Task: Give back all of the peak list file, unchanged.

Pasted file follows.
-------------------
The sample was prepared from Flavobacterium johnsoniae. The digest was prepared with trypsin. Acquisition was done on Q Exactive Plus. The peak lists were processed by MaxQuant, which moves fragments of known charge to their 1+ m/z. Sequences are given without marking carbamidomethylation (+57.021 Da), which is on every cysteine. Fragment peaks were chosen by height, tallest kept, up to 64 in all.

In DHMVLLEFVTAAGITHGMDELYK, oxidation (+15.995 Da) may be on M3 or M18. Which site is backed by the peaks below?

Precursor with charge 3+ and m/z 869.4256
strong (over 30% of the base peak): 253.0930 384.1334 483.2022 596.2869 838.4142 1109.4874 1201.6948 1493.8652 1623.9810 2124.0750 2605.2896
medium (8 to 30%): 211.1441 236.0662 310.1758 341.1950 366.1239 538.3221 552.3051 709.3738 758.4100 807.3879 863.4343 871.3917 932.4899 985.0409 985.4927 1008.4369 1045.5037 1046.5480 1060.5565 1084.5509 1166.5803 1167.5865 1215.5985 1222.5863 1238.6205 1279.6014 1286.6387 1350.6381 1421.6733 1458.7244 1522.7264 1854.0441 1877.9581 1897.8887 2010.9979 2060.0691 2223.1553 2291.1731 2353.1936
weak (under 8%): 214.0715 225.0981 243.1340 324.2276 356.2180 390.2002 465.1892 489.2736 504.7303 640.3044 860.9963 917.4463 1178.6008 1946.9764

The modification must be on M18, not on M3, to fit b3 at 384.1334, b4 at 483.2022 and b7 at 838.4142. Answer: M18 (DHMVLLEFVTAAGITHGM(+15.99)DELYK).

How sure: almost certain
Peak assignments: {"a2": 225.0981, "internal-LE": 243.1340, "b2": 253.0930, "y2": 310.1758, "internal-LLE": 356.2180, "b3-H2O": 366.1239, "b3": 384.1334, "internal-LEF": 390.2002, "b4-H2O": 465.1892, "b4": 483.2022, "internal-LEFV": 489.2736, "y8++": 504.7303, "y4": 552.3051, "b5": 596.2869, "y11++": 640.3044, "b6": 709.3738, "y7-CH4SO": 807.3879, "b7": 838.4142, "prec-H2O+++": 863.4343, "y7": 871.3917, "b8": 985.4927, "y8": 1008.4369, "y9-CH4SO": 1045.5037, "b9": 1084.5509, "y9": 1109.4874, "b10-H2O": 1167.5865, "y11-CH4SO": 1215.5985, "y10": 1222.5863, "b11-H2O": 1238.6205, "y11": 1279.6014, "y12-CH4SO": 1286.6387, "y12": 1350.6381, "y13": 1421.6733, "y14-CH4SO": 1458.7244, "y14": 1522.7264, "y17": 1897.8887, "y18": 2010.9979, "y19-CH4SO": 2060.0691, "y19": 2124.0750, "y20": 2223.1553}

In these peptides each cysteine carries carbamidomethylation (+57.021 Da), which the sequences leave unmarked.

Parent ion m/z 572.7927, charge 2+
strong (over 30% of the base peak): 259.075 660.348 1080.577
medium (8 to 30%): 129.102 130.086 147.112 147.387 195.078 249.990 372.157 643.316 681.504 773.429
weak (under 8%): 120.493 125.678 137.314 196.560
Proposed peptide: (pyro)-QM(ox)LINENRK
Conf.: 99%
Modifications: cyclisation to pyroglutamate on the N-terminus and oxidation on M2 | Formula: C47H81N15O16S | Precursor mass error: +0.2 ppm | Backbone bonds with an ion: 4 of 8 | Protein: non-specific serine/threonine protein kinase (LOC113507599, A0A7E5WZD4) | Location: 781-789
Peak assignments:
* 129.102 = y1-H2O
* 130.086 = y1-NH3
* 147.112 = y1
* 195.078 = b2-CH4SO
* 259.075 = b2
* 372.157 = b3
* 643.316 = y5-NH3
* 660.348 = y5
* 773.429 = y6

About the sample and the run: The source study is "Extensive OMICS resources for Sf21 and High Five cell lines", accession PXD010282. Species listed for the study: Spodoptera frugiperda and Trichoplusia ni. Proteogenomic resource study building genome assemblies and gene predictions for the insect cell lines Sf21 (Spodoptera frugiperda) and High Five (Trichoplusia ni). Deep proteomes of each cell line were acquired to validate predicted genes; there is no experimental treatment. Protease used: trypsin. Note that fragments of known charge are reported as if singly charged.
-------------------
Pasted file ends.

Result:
The sample was prepared from Flavobacterium johnsoniae. The digest was prepared with trypsin. Acquisition was done on Q Exactive Plus. The peak lists were processed by MaxQuant, which moves fragments of known charge to their 1+ m/z. Sequences are given without marking carbamidomethylation (+57.021 Da), which is on every cysteine. Fragment peaks were chosen by height, tallest kept, up to 64 in all.

In DHMVLLEFVTAAGITHGMDELYK, oxidation (+15.995 Da) may be on M3 or M18. Which site is backed by the peaks below?

Precursor with charge 3+ and m/z 869.4256
strong (over 30% of the base peak): 253.0930 384.1334 483.2022 596.2869 838.4142 1109.4874 1201.6948 1493.8652 1623.9810 2124.0750 2605.2896
medium (8 to 30%): 211.1441 236.0662 310.1758 341.1950 366.1239 538.3221 552.3051 709.3738 758.4100 807.3879 863.4343 871.3917 932.4899 985.0409 985.4927 1008.4369 1045.5037 1046.5480 1060.5565 1084.5509 1166.5803 1167.5865 1215.5985 1222.5863 1238.6205 1279.6014 1286.6387 1350.6381 1421.6733 1458.7244 1522.7264 1854.0441 1877.9581 1897.8887 2010.9979 2060.0691 2223.1553 2291.1731 2353.1936
weak (under 8%): 214.0715 225.0981 243.1340 324.2276 356.2180 390.2002 465.1892 489.2736 504.7303 640.3044 860.9963 917.4463 1178.6008 1946.9764

The modification must be on M18, not on M3, to fit b3 at 384.1334, b4 at 483.2022 and b7 at 838.4142. Answer: M18 (DHMVLLEFVTAAGITHGM(+15.99)DELYK).

How sure: almost certain
Peak assignments: {"a2": 225.0981, "internal-LE": 243.1340, "b2": 253.0930, "y2": 310.1758, "internal-LLE": 356.2180, "b3-H2O": 366.1239, "b3": 384.1334, "internal-LEF": 390.2002, "b4-H2O": 465.1892, "b4": 483.2022, "internal-LEFV": 489.2736, "y8++": 504.7303, "y4": 552.3051, "b5": 596.2869, "y11++": 640.3044, "b6": 709.3738, "y7-CH4SO": 807.3879, "b7": 838.4142, "prec-H2O+++": 863.4343, "y7": 871.3917, "b8": 985.4927, "y8": 1008.4369, "y9-CH4SO": 1045.5037, "b9": 1084.5509, "y9": 1109.4874, "b10-H2O": 1167.5865, "y11-CH4SO": 1215.5985, "y10": 1222.5863, "b11-H2O": 1238.6205, "y11": 1279.6014, "y12-CH4SO": 1286.6387, "y12": 1350.6381, "y13": 1421.6733, "y14-CH4SO": 1458.7244, "y14": 1522.7264, "y17": 1897.8887, "y18": 2010.9979, "y19-CH4SO": 2060.0691, "y19": 2124.0750, "y20": 2223.1553}

In these peptides each cysteine carries carbamidomethylation (+57.021 Da), which the sequences leave unmarked.

Parent ion m/z 572.7927, charge 2+
strong (over 30% of the base peak): 259.075 660.348 1080.577
medium (8 to 30%): 129.102 130.086 147.112 147.387 195.078 249.990 372.157 643.316 681.504 773.429
weak (under 8%): 120.493 125.678 137.314 196.560
Proposed peptide: (pyro)-QM(ox)LINENRK
Conf.: 99%
Modifications: cyclisation to pyroglutamate on the N-terminus and oxidation on M2 | Formula: C47H81N15O16S | Precursor mass error: +0.2 ppm | Backbone bonds with an ion: 4 of 8 | Protein: non-specific serine/threonine protein kinase (LOC113507599, A0A7E5WZD4) | Location: 781-789
Peak assignments:
* 129.102 = y1-H2O
* 130.086 = y1-NH3
* 147.112 = y1
* 195.078 = b2-CH4SO
* 259.075 = b2
* 372.157 = b3
* 643.316 = y5-NH3
* 660.348 = y5
* 773.429 = y6

About the sample and the run: The source study is "Extensive OMICS resources for Sf21 and High Five cell lines", accession PXD010282. Species listed for the study: Spodoptera frugiperda and Trichoplusia ni. Proteogenomic resource study building genome assemblies and gene predictions for the insect cell lines Sf21 (Spodoptera frugiperda) and High Five (Trichoplusia ni). Deep proteomes of each cell line were acquired to validate predicted genes; there is no experimental treatment. Protease used: trypsin. Note that fragments of known charge are reported as if singly charged.